Anyone who has ever pet-parented an animal has probably already experienced the heartwarming effects these furry creatures bring to our lives. The good news is the medical field is also discovering just how healthy a pet therapy session can be for physically or mentally challenged individuals.
There are two different kinds of pet therapy: animal-assisted therapy (AAT), or animal-assisted activities (AAA). In this article we are going to explore the many benefits of both.
Do you think your pet would be perfect for this field of work? We will also explore what it takes to become involved in the worthy cause of pet therapy.
What is Pet Therapy?
Pet therapy relies on the natural bond between humans and animals and their loving interaction when a person is ill or infirm, to help in their healing process, or their general well-being. It has been shown to reduce blood pressure, calm anxiety and trigger the “feel good” portion of the human brain.
Some of the benefits of pet therapy are:
- Improved mood and overall outlook on life
- Reduction in boredom and loneliness
- Reduction in anxiety
- Improved relationships between patient and healthcare providers
- Learning to nurture and to have empathy
- Improved motor skills and joint movement
- Increased self-esteem, verbal skills and social interaction
- Encouragement to exercise
When to Consider Pet Therapy
According to the Mayo Clinic, animal-assisted therapy is very beneficial in assisting and accelerating healing. For people recovering from any significant medical event, the benefits can be tremendous. For example, stroke victims can be encouraged to speak. People who have experienced heart attacks can have an increase in both heart and lung function after only a 12-minute visit with a pet therapy animal.
Animal-assisted activities (“AAA”) differs from animal-assisted therapy in that it has no end goal of healing, but instead aims to improve quality of life. AAA is used to help people in nursing homes, or people struggling to cope with chronic conditions. It is used in grade-schools to encourage reluctant readers or those who struggle with reading aloud, and in universities to relieve stress and anxiety.
Others who can benefit from pet therapy:
- People undergoing dental procedures
- Patients undergoing chemotherapy treatments
- Veterans with post traumatic stress disorder (PTSD)
- Long-term care or palliative care patients
Current studies are also exploring the effects of animal-assisted therapy on the treatment of autism. Children and adults with this condition tend to bond strongly with animals and have shown improvement in social skills even after a short visit with a pet therapy animal. Dr. Carlisle, a physician with the Research Center for Human-Animal Interaction at the University of Missouri College of Veterinary Medicine, says that animals offer an unconditional love and companionship, without judgement, which encourages (children especially) to open up and be themselves.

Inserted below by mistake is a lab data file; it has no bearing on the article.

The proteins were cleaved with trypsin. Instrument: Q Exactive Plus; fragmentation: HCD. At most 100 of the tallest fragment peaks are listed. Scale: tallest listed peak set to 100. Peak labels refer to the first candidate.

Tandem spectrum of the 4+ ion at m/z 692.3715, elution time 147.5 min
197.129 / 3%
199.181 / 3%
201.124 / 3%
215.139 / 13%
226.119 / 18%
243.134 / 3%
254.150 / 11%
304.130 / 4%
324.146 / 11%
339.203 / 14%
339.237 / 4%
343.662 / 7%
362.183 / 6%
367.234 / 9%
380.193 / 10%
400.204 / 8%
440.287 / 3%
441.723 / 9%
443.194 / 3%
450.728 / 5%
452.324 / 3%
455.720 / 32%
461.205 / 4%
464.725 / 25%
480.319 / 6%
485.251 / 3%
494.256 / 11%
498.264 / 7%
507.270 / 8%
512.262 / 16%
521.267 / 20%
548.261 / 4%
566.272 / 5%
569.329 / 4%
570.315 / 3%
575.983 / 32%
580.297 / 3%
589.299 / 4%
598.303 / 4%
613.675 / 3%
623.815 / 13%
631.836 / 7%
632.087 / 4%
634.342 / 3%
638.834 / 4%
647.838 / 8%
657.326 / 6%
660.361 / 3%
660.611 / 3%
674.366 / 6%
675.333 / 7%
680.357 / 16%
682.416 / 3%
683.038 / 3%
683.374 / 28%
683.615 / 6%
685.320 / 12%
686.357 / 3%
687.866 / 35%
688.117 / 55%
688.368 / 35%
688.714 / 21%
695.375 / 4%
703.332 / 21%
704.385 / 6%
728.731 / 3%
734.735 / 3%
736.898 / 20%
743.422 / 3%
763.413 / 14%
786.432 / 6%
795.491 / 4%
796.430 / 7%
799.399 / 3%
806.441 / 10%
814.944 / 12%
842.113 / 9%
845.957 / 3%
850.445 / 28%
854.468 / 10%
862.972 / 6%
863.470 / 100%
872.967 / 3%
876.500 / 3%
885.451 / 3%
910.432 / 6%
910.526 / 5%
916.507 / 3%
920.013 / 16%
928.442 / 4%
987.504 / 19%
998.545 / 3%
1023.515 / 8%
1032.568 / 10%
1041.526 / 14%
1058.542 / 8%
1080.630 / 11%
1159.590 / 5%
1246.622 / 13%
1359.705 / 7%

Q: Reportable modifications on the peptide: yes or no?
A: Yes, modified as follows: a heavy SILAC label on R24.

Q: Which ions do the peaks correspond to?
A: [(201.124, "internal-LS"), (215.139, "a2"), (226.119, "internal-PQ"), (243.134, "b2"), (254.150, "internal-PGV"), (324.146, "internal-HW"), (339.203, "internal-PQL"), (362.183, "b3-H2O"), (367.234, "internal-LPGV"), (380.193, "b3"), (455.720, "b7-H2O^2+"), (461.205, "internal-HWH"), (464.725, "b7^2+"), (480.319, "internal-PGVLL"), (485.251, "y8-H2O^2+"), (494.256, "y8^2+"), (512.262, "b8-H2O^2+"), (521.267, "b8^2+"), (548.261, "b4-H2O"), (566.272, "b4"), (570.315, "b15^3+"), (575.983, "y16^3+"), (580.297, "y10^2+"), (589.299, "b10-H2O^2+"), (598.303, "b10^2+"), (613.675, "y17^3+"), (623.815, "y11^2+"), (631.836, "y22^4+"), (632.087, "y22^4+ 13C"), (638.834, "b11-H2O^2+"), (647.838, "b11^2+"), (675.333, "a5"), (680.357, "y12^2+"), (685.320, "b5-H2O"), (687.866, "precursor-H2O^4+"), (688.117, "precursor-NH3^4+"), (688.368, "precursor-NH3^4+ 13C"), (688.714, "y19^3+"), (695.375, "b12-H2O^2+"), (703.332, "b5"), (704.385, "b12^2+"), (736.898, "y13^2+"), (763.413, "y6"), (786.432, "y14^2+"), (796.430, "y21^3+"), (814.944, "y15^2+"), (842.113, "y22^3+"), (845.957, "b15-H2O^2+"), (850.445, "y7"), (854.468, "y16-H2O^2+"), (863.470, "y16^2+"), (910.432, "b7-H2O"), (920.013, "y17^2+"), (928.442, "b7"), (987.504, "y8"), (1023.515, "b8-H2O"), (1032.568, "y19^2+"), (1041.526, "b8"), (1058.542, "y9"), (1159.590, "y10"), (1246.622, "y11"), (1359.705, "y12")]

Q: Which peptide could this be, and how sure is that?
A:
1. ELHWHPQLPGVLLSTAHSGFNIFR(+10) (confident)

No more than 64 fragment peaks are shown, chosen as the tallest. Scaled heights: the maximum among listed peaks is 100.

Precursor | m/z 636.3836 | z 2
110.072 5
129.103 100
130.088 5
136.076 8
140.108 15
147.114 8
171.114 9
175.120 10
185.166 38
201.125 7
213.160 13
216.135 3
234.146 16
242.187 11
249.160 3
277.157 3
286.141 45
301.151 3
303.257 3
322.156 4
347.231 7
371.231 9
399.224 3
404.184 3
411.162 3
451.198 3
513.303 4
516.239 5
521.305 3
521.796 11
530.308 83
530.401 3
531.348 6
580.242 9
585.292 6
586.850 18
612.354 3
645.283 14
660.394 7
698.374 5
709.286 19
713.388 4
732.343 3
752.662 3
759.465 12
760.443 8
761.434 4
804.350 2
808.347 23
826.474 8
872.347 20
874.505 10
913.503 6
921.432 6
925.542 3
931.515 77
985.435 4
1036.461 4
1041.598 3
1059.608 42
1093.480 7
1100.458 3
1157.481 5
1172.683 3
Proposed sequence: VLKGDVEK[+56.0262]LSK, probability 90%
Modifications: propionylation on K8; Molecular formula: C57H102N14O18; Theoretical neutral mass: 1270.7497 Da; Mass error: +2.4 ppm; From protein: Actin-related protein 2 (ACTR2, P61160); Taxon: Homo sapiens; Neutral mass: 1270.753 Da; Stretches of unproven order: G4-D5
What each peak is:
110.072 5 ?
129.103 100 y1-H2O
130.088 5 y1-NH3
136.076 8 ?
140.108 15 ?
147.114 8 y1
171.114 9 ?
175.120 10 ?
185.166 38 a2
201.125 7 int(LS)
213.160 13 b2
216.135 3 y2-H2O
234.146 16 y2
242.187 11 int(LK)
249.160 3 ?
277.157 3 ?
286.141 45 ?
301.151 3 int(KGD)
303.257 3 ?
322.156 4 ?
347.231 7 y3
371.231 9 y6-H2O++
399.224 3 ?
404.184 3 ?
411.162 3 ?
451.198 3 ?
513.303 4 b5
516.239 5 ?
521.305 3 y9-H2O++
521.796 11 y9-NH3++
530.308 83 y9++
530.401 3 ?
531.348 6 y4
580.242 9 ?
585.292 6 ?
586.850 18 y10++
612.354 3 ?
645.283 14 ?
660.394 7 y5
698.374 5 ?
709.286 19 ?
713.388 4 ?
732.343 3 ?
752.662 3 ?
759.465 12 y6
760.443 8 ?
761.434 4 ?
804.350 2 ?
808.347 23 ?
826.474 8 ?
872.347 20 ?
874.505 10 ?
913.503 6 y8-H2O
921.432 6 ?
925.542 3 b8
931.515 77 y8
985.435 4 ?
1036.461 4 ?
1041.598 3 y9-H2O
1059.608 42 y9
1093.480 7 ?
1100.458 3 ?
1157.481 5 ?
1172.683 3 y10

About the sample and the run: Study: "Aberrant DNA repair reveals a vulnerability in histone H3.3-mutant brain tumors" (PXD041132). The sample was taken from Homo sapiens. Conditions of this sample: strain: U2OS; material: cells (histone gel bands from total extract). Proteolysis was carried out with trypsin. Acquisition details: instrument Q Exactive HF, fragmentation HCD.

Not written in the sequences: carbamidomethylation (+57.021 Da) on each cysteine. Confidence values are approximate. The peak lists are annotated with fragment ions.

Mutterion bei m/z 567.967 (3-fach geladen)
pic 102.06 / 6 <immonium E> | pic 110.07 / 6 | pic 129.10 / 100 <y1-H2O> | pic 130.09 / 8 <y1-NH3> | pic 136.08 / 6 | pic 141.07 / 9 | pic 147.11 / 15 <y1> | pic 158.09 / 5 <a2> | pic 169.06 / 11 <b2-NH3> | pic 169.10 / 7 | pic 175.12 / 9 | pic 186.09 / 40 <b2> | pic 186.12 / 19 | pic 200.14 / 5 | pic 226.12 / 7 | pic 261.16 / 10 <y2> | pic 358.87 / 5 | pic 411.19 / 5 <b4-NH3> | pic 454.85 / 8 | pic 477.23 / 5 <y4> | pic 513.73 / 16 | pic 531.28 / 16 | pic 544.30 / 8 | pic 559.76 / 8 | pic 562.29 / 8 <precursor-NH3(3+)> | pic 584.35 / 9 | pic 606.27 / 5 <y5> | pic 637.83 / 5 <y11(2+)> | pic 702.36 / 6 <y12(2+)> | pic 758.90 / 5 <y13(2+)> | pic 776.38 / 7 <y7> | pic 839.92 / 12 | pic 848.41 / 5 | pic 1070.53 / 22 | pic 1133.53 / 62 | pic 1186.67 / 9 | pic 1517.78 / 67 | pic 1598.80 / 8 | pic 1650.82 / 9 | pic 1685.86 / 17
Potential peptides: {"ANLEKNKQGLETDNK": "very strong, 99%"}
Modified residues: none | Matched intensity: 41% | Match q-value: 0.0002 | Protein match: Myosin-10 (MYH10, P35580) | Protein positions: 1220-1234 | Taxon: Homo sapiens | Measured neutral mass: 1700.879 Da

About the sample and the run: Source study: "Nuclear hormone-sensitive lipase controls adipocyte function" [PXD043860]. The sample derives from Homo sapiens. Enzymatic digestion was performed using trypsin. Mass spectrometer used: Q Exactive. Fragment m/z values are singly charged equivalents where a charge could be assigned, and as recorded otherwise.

Risks of Pet Therapy
As with any type of therapy, there are risks involved.
- The first is the risk of transmission of bacteria – either from one patient to another, or carried by the animal from the environment. Therefore patients are generally required to wash their hands before and after contact with the animal.
- A patient may have an allergic reaction to the animal; generally this can be determined in a session with a physician who specializes in testing for allergies.
- Because of the risk of injury or aggressive behavior to the patient or the animal, both handlers and pet therapy animals are thoroughly screened and trained before certification.
- Lastly, according to Healthline, some patients have become possessive of the animal and may be reluctant to give them up at the end of the session. This can lead to depression and low self-esteem.
Is My Animal a Good Candidate for Pet Therapy?
Since pet therapy is a volunteer program, you must be willing to put in the necessary hours to be trained as a pet therapist and to make a commitment to your scheduled visits. Most pet therapy starts with a suitable pet. Typical animals used in pet therapy are dogs and cats.
However, small rodents, birds and horses have all been recruited to pet therapy programs.
To start in the pet therapy program, your animal must be fully vaccinated, and will be examined for good temperament, obedience, and overall health and cleanliness. Then you and your pet must pass a therapy training course to receive certification. You will be assigned to a center or facility based on their needs and your qualifications.
Pet Therapy – Take When Needed
There are so many therapeutic modalities on the market today, it’s enough to make your head spin (physically and emotionally). However, you can never overdose on too much furry love: that can only be found in the loving paws of a pet therapy animal! To find out if you or a loved one might benefit from pet therapy, check with your doctor, veterinarian, or local animal shelter to see what programs are available in your area. Don’t waste another day feeling alone or anxious when there’s a furry pal just waiting to brighten your day.